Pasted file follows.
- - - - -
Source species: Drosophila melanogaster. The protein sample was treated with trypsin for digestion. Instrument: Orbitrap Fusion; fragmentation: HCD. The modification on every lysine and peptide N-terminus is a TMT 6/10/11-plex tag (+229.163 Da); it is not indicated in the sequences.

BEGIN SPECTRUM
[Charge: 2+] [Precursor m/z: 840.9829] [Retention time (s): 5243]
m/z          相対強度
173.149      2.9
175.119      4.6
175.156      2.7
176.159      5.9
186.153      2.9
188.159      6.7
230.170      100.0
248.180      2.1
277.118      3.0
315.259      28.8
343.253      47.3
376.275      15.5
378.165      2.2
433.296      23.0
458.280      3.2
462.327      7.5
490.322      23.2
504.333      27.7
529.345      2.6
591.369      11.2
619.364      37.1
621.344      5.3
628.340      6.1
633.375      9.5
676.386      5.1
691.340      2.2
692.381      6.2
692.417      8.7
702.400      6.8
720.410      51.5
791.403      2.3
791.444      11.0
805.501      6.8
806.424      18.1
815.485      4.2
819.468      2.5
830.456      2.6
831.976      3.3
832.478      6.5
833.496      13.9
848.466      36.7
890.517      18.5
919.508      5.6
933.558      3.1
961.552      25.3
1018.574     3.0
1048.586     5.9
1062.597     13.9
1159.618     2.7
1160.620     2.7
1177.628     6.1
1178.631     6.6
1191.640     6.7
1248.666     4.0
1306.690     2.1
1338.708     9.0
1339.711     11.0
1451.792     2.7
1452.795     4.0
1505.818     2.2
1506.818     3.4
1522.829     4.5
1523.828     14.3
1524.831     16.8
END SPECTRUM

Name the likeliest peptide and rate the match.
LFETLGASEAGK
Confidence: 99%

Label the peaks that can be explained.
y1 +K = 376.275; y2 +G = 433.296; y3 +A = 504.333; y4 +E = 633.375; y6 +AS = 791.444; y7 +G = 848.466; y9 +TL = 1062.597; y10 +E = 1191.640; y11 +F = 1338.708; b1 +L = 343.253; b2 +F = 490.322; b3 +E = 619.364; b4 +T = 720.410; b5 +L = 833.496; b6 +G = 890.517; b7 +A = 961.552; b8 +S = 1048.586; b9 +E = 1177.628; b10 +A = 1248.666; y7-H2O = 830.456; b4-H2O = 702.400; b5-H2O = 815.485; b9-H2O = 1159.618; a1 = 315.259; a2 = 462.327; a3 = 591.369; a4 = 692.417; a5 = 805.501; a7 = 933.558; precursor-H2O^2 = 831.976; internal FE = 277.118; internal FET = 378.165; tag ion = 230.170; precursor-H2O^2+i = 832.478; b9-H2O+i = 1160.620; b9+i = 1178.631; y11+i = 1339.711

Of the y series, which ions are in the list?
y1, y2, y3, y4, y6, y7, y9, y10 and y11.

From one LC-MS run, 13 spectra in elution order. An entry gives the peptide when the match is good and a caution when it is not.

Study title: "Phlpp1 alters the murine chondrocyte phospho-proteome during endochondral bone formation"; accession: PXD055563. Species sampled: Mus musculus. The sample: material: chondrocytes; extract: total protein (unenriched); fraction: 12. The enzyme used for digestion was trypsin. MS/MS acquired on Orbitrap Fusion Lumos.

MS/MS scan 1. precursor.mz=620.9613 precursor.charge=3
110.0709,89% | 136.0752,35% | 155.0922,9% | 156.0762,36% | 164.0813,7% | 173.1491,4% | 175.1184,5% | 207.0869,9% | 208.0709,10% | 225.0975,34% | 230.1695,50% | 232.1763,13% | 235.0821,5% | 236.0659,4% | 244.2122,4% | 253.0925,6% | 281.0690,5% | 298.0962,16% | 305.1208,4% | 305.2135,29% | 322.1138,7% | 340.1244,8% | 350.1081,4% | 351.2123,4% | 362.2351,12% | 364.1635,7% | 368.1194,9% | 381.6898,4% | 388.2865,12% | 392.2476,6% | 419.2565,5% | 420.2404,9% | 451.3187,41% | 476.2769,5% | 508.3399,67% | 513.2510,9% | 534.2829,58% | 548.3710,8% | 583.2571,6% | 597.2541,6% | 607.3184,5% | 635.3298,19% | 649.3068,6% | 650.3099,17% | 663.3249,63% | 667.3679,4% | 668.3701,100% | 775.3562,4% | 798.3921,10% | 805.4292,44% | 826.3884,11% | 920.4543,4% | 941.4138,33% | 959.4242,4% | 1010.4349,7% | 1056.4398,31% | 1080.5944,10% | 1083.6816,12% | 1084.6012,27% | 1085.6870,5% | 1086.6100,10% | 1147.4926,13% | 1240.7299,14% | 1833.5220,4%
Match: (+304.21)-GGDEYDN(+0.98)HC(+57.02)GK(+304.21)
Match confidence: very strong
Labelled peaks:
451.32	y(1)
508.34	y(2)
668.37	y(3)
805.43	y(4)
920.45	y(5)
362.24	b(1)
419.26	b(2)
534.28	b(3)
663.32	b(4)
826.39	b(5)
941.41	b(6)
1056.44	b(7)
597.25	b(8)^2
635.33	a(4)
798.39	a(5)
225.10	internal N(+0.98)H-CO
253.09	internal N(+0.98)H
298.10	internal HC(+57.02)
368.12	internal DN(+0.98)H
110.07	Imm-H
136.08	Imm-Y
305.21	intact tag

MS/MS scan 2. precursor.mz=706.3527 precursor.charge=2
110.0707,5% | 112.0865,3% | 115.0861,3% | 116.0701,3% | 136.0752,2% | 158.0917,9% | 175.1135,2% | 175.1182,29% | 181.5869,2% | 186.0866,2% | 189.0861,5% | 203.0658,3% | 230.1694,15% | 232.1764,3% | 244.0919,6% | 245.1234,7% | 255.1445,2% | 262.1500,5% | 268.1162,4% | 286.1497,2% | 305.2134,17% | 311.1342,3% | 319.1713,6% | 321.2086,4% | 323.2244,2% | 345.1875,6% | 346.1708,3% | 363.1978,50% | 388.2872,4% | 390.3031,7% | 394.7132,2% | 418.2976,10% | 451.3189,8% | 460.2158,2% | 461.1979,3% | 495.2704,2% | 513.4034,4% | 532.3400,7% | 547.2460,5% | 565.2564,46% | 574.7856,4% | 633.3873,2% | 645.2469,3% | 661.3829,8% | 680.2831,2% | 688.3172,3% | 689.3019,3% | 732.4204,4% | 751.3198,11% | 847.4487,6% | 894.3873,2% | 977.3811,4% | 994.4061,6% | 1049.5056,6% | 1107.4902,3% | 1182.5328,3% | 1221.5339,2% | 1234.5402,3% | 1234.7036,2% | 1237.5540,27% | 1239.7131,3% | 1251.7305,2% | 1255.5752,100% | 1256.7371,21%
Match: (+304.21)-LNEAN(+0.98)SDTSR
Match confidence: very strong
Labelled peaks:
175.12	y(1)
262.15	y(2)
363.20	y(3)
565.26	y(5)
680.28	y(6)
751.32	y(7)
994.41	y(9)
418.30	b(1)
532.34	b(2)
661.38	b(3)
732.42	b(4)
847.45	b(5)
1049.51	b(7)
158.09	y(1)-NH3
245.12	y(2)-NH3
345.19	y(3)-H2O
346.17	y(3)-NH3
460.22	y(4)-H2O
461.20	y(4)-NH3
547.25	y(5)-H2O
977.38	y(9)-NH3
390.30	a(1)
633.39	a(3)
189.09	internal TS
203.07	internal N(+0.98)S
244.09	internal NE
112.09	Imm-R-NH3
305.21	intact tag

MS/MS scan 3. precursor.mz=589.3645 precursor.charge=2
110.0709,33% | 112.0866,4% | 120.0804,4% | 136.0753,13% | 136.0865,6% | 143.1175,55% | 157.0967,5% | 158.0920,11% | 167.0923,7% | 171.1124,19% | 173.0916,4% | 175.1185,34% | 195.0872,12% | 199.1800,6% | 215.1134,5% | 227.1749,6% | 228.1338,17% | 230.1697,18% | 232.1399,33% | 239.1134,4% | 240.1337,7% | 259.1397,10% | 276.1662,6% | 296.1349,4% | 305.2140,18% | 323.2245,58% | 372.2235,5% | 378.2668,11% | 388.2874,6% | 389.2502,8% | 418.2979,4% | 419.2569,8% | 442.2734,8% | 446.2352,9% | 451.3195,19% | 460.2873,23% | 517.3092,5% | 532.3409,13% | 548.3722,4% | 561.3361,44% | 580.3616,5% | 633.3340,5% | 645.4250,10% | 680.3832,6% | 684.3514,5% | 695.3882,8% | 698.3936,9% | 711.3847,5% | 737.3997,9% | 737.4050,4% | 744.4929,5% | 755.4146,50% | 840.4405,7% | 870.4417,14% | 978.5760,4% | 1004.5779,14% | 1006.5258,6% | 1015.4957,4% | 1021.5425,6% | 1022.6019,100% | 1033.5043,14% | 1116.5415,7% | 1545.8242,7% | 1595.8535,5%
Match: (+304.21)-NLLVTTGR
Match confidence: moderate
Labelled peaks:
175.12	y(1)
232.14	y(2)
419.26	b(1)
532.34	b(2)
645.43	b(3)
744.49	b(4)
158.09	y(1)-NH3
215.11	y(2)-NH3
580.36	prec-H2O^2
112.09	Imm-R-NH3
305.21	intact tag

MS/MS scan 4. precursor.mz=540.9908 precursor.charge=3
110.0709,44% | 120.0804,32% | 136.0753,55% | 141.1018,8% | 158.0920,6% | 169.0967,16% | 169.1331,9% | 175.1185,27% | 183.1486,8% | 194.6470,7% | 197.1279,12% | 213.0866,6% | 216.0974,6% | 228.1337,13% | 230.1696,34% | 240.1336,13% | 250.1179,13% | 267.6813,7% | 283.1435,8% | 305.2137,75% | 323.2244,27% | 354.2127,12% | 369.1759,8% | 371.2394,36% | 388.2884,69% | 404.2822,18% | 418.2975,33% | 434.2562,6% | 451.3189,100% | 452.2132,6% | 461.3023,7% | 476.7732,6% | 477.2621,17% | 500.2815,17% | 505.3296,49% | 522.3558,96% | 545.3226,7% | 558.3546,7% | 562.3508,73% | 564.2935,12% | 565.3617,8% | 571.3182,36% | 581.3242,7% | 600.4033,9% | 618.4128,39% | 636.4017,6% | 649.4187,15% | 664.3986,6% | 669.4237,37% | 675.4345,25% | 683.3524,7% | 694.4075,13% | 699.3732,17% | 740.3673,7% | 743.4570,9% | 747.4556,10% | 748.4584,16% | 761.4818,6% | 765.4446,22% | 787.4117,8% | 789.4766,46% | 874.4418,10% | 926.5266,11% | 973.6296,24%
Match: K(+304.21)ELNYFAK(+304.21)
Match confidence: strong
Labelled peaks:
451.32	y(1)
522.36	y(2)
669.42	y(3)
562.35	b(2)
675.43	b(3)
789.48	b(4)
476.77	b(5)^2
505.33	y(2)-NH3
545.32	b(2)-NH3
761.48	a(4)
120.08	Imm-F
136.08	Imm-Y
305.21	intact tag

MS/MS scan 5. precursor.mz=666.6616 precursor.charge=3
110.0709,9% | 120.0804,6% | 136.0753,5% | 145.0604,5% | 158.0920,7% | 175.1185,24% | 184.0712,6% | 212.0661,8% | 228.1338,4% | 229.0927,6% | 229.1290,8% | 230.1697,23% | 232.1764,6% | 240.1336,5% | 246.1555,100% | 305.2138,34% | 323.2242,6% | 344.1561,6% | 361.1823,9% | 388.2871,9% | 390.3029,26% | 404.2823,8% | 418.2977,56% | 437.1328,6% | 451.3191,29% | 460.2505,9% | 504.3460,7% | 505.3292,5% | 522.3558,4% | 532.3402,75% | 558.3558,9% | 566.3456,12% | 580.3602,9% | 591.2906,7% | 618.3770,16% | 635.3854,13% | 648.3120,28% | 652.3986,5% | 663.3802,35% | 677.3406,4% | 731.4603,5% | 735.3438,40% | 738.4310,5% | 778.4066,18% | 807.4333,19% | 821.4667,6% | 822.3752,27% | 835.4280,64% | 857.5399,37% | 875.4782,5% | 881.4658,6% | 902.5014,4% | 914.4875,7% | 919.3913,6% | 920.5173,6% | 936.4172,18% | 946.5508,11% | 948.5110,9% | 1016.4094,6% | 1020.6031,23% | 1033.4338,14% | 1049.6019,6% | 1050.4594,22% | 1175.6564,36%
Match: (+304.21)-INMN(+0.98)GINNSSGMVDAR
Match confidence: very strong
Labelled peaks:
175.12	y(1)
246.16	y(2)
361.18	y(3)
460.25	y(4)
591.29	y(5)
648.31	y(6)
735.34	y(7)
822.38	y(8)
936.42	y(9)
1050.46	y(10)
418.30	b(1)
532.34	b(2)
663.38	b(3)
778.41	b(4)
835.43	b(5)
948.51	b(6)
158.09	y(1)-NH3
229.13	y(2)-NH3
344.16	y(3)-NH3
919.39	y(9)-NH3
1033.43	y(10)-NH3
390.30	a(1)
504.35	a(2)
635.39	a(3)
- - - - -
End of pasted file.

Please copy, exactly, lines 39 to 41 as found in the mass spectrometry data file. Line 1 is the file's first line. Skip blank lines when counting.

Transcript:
815.485      4.2
819.468      2.5
830.456      2.6